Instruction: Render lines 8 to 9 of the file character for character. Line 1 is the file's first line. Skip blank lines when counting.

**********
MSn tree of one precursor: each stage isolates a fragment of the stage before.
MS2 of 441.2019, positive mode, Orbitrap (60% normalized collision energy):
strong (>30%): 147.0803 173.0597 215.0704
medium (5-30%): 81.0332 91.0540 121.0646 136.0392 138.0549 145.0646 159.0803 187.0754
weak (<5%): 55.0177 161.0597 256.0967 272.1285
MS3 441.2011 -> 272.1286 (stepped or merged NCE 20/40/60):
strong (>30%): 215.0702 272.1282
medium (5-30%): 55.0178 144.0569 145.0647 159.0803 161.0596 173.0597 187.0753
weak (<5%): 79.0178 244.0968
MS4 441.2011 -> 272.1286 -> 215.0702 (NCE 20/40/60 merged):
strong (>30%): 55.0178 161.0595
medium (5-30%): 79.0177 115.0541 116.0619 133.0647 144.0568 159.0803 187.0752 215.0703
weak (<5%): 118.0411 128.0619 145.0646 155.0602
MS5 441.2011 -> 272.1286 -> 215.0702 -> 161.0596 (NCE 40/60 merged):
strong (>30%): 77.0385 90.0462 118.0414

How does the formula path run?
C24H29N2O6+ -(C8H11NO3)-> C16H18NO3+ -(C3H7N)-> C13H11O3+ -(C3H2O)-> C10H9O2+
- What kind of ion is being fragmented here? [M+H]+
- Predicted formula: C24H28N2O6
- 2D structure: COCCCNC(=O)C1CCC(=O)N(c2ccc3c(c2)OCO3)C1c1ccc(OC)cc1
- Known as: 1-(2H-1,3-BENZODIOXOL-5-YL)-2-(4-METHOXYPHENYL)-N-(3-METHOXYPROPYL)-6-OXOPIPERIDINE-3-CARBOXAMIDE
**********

medium (5-30%): 55.0178 144.0569 145.0647 159.0803 161.0596 173.0597 187.0753
weak (<5%): 79.0178 244.0968